“I love history, but what can I do with a history degree?” This is a common question, and it’s understandable that students ask it with a fair degree of anxiety. After all, history majors are as ambitious as students in other fields. Their interest in learning about the past doesn’t diminish their concern for their own futures. Very often, however, students’ anxiety grows out of the mistaken assumption that careers for the history major are quite limited. With so much emphasis in higher education on tracking and vocational training, it’s no wonder that many students assume that their major will set them on a narrow and rigid career path, and they have a hard time imagining where the history major might lead. In truth, studying history opens more doors than it closes. By teaching students to read intensively, to think abstractly and imaginatively, to write carefully reasoned and argued papers, and to stand up for their own ideas in small classes, the history major prepares a student for a wide range of career opportunities. The strongest majors graduate with an intellectual depth and versatility unmatched by the best students on campus.
So, what can you do with a history degree? The quick answer is … more things than you can probably imagine. In the short term, right out of college, some history majors land jobs in areas that relate closely to the study of history. They teach history in schools, they supervise documents in historical archives, they work in historical preservation, and, increasingly, they serve as historical consultants to a variety of private and public organizations. Most history majors, however, work in areas that employ all kinds of ambitious college graduates. They join business fields, such as banking, real estate, marketing, advertising, and public relations. They land positions in public affairs, or in state and federal government, such as those that support the U.S. Congress, the Environmental Protection Agency, or the Department of Defense. Others go into the fields of journalism, the mass media, and the arts, working for newspapers, museums, publishing houses, and production companies. In fact, graduates with history degrees work in almost every kind of for-profit and non-profit organization you can think of. Studying history obviously cannot confer direct advantages for success in highly technical fields, such as engineering or computer programming. But the more general sorts of skills learned in a history course are very attractive to an array of employers, most of whom are looking for bright, creative, and intellectually polished graduates. Similarly, over the longer term, many history majors follow the same paths taken by other top-notch college graduates. Opting for more schooling, they join advanced degree programs and prepare for specialized and often highly lucrative careers. Thus, history majors end up working as lawyers, doctors, teachers, investment bankers, accountants, and architects, – in short, in the nation’s most elite professions.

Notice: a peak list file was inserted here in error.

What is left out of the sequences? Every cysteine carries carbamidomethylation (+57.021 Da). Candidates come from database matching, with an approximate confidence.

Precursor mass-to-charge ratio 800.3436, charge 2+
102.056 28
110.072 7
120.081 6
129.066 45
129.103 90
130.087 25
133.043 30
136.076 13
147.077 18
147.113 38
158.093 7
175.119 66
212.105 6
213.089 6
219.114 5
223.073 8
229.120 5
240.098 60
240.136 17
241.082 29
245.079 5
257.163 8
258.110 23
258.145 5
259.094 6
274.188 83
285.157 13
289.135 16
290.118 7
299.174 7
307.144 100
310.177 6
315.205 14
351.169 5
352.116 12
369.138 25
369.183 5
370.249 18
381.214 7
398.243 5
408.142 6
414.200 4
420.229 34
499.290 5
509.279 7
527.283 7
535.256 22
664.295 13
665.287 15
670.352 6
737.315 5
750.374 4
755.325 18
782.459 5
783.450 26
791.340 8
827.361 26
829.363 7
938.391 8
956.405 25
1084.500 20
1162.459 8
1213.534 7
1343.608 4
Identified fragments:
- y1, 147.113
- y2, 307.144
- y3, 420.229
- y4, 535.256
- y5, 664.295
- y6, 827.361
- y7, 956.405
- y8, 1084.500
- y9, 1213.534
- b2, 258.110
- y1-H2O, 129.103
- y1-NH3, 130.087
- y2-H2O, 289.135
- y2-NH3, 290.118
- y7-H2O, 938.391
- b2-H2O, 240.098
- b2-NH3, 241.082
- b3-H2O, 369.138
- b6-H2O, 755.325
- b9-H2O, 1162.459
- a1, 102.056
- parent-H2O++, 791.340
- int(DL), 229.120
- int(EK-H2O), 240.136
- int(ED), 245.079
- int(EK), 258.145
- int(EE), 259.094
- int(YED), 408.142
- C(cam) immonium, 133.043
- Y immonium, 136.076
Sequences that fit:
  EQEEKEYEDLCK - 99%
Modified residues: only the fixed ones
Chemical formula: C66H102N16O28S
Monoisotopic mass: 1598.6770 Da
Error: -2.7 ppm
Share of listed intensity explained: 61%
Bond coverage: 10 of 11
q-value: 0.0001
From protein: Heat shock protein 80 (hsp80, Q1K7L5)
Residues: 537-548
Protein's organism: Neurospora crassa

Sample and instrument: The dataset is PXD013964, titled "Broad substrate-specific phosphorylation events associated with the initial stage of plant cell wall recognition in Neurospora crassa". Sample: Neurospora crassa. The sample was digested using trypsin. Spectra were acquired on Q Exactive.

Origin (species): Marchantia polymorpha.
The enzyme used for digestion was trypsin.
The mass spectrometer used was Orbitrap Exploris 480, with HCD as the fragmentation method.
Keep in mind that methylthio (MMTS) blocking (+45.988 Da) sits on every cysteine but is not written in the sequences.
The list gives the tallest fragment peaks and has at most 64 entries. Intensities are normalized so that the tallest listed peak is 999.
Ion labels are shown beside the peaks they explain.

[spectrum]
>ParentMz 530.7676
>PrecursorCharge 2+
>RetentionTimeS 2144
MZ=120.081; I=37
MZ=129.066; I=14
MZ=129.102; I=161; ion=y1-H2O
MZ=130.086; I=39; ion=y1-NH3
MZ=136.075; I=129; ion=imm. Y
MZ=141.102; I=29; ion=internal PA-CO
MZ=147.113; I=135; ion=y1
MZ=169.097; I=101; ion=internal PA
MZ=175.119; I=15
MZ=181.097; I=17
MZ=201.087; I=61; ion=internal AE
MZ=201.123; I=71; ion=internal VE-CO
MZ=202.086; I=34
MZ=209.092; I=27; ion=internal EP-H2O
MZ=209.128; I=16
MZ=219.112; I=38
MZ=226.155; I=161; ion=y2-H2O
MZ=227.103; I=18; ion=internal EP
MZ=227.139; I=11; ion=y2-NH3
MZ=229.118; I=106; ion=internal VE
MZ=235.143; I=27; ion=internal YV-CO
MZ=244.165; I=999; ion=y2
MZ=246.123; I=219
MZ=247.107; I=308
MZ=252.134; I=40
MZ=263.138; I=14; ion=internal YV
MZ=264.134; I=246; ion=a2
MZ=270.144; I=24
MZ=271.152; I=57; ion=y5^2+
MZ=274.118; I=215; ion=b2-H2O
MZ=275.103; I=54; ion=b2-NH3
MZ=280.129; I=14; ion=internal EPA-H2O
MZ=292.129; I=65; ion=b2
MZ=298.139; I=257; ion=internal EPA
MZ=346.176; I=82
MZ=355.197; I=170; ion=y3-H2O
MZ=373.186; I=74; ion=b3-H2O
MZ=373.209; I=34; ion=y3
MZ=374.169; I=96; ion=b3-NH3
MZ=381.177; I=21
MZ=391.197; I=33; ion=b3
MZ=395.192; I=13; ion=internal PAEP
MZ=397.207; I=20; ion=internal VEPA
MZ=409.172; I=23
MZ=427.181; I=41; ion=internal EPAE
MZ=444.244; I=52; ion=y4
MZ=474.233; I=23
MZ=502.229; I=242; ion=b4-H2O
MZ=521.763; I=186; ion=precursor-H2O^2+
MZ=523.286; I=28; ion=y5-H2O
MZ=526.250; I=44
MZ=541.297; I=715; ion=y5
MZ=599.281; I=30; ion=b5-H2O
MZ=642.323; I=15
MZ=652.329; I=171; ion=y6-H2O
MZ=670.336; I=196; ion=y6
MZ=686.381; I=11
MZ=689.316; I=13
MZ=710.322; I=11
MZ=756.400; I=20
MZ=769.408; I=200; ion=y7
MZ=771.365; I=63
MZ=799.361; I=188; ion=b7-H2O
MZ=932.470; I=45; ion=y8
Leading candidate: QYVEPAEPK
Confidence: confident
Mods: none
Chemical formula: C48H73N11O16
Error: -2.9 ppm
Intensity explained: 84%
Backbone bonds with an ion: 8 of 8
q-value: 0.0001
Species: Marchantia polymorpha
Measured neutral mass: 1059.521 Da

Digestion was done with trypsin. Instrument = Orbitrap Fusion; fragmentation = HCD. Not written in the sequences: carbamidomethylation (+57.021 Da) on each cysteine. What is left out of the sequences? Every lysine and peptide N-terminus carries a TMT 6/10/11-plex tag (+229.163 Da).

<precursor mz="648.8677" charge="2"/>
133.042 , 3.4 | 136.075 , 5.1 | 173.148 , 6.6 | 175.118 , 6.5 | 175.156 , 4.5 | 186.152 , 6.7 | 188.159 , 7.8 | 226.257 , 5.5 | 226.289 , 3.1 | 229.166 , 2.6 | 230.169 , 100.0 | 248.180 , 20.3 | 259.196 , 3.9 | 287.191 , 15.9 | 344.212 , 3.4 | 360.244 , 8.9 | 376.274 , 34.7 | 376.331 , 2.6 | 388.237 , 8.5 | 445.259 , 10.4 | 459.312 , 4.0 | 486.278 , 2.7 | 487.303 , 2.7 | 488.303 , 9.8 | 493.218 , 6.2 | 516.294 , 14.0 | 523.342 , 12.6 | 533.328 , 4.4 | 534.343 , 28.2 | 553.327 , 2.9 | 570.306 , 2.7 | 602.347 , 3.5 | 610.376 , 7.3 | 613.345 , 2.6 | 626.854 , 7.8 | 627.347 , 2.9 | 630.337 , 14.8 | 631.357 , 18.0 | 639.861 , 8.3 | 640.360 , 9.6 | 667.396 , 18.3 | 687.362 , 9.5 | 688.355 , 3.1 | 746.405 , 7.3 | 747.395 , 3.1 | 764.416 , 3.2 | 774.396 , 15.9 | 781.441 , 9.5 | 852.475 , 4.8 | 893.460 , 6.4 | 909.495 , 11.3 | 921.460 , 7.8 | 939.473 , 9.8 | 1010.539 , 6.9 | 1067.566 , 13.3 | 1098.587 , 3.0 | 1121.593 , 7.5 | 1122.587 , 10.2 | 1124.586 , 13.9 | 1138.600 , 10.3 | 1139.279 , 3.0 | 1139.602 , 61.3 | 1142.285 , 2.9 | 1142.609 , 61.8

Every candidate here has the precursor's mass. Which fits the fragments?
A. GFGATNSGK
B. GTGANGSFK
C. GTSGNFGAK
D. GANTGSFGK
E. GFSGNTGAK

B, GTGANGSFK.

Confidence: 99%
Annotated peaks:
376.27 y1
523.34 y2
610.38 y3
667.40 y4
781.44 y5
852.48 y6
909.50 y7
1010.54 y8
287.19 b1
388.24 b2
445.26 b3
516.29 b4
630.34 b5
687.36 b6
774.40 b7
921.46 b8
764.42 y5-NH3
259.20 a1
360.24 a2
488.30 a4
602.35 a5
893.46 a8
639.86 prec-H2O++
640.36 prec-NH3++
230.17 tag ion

A small number of history majors opt to pursue an advanced degree in history itself. They do so for a variety of reasons. Students who seek a master’s degree (MA) are typically looking to gain a more specialized knowledge of an historical field that will serve them in a separate career, such as teaching, journalism, or in a museum curatorship. Those who continue on to the doctoral level (PhD) generally aspire to careers as professional historians, often in college or university settings. Their aim is to learn the specialized craft of researching and writing about the past. The most important step PhD aspirants can take while still in college is to share their interests with one or more faculty members. Having devoted their professional lives to the study of history, faculty are the best source for learning the ins and outs of getting a PhD.